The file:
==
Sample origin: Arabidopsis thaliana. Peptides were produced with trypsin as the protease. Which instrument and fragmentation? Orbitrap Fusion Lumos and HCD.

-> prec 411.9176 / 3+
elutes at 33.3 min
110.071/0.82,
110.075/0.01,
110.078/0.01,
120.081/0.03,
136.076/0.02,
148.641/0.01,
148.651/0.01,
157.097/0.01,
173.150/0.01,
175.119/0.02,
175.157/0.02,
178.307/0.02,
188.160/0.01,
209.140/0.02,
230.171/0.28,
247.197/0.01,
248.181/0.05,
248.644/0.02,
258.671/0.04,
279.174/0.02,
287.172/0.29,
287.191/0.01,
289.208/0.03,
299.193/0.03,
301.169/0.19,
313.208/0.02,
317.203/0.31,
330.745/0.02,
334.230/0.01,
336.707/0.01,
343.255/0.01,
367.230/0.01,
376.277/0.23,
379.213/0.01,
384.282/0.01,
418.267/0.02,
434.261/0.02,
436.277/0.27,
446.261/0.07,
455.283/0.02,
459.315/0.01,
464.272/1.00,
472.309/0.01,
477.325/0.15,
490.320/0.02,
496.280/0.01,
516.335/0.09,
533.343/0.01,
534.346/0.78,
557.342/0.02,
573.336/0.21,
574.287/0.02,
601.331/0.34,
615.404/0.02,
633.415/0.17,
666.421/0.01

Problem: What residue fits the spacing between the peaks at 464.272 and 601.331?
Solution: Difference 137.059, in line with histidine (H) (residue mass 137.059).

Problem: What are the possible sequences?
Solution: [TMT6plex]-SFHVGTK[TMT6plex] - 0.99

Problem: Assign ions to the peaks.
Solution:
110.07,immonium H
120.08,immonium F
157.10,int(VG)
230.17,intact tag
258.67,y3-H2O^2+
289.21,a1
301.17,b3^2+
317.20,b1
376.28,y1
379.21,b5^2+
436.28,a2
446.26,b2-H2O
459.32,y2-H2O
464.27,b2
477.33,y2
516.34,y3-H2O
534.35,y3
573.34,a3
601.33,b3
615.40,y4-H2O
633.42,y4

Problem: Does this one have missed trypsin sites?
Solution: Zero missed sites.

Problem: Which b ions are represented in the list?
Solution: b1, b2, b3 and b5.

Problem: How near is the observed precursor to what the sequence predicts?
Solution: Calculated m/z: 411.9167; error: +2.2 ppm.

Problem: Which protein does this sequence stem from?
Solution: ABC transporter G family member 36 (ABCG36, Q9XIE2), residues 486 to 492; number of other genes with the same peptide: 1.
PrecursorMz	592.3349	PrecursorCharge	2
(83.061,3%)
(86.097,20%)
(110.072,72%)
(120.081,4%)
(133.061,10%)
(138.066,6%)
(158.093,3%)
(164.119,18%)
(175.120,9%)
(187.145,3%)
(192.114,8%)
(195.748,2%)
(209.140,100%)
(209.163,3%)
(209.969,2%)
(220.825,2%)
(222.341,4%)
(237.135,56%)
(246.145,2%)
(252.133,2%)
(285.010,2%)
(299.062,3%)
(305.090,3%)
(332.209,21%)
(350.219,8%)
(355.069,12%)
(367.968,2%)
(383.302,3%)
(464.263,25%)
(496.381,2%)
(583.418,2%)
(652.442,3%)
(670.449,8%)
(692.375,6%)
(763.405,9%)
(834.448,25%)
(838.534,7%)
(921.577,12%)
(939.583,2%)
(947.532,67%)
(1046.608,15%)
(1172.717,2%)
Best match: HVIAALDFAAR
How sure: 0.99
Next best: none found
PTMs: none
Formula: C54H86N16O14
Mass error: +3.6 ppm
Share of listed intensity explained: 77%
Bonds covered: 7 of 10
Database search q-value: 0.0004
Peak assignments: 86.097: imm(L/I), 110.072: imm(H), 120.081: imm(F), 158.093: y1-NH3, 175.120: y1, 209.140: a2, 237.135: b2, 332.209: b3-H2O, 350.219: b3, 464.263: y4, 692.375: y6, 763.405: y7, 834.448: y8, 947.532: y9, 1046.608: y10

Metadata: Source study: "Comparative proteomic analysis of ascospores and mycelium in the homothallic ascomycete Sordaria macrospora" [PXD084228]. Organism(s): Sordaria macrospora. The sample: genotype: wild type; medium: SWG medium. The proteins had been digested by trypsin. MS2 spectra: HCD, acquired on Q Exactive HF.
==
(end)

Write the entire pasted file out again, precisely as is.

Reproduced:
Sample origin: Arabidopsis thaliana. Peptides were produced with trypsin as the protease. Which instrument and fragmentation? Orbitrap Fusion Lumos and HCD.

-> prec 411.9176 / 3+
elutes at 33.3 min
110.071/0.82,
110.075/0.01,
110.078/0.01,
120.081/0.03,
136.076/0.02,
148.641/0.01,
148.651/0.01,
157.097/0.01,
173.150/0.01,
175.119/0.02,
175.157/0.02,
178.307/0.02,
188.160/0.01,
209.140/0.02,
230.171/0.28,
247.197/0.01,
248.181/0.05,
248.644/0.02,
258.671/0.04,
279.174/0.02,
287.172/0.29,
287.191/0.01,
289.208/0.03,
299.193/0.03,
301.169/0.19,
313.208/0.02,
317.203/0.31,
330.745/0.02,
334.230/0.01,
336.707/0.01,
343.255/0.01,
367.230/0.01,
376.277/0.23,
379.213/0.01,
384.282/0.01,
418.267/0.02,
434.261/0.02,
436.277/0.27,
446.261/0.07,
455.283/0.02,
459.315/0.01,
464.272/1.00,
472.309/0.01,
477.325/0.15,
490.320/0.02,
496.280/0.01,
516.335/0.09,
533.343/0.01,
534.346/0.78,
557.342/0.02,
573.336/0.21,
574.287/0.02,
601.331/0.34,
615.404/0.02,
633.415/0.17,
666.421/0.01

Problem: What residue fits the spacing between the peaks at 464.272 and 601.331?
Solution: Difference 137.059, in line with histidine (H) (residue mass 137.059).

Problem: What are the possible sequences?
Solution: [TMT6plex]-SFHVGTK[TMT6plex] - 0.99

Problem: Assign ions to the peaks.
Solution:
110.07,immonium H
120.08,immonium F
157.10,int(VG)
230.17,intact tag
258.67,y3-H2O^2+
289.21,a1
301.17,b3^2+
317.20,b1
376.28,y1
379.21,b5^2+
436.28,a2
446.26,b2-H2O
459.32,y2-H2O
464.27,b2
477.33,y2
516.34,y3-H2O
534.35,y3
573.34,a3
601.33,b3
615.40,y4-H2O
633.42,y4

Problem: Does this one have missed trypsin sites?
Solution: Zero missed sites.

Problem: Which b ions are represented in the list?
Solution: b1, b2, b3 and b5.

Problem: How near is the observed precursor to what the sequence predicts?
Solution: Calculated m/z: 411.9167; error: +2.2 ppm.

Problem: Which protein does this sequence stem from?
Solution: ABC transporter G family member 36 (ABCG36, Q9XIE2), residues 486 to 492; number of other genes with the same peptide: 1.
PrecursorMz	592.3349	PrecursorCharge	2
(83.061,3%)
(86.097,20%)
(110.072,72%)
(120.081,4%)
(133.061,10%)
(138.066,6%)
(158.093,3%)
(164.119,18%)
(175.120,9%)
(187.145,3%)
(192.114,8%)
(195.748,2%)
(209.140,100%)
(209.163,3%)
(209.969,2%)
(220.825,2%)
(222.341,4%)
(237.135,56%)
(246.145,2%)
(252.133,2%)
(285.010,2%)
(299.062,3%)
(305.090,3%)
(332.209,21%)
(350.219,8%)
(355.069,12%)
(367.968,2%)
(383.302,3%)
(464.263,25%)
(496.381,2%)
(583.418,2%)
(652.442,3%)
(670.449,8%)
(692.375,6%)
(763.405,9%)
(834.448,25%)
(838.534,7%)
(921.577,12%)
(939.583,2%)
(947.532,67%)
(1046.608,15%)
(1172.717,2%)
Best match: HVIAALDFAAR
How sure: 0.99
Next best: none found
PTMs: none
Formula: C54H86N16O14
Mass error: +3.6 ppm
Share of listed intensity explained: 77%
Bonds covered: 7 of 10
Database search q-value: 0.0004
Peak assignments: 86.097: imm(L/I), 110.072: imm(H), 120.081: imm(F), 158.093: y1-NH3, 175.120: y1, 209.140: a2, 237.135: b2, 332.209: b3-H2O, 350.219: b3, 464.263: y4, 692.375: y6, 763.405: y7, 834.448: y8, 947.532: y9, 1046.608: y10

Metadata: Source study: "Comparative proteomic analysis of ascospores and mycelium in the homothallic ascomycete Sordaria macrospora" [PXD084228]. Organism(s): Sordaria macrospora. The sample: genotype: wild type; medium: SWG medium. The proteins had been digested by trypsin. MS2 spectra: HCD, acquired on Q Exactive HF.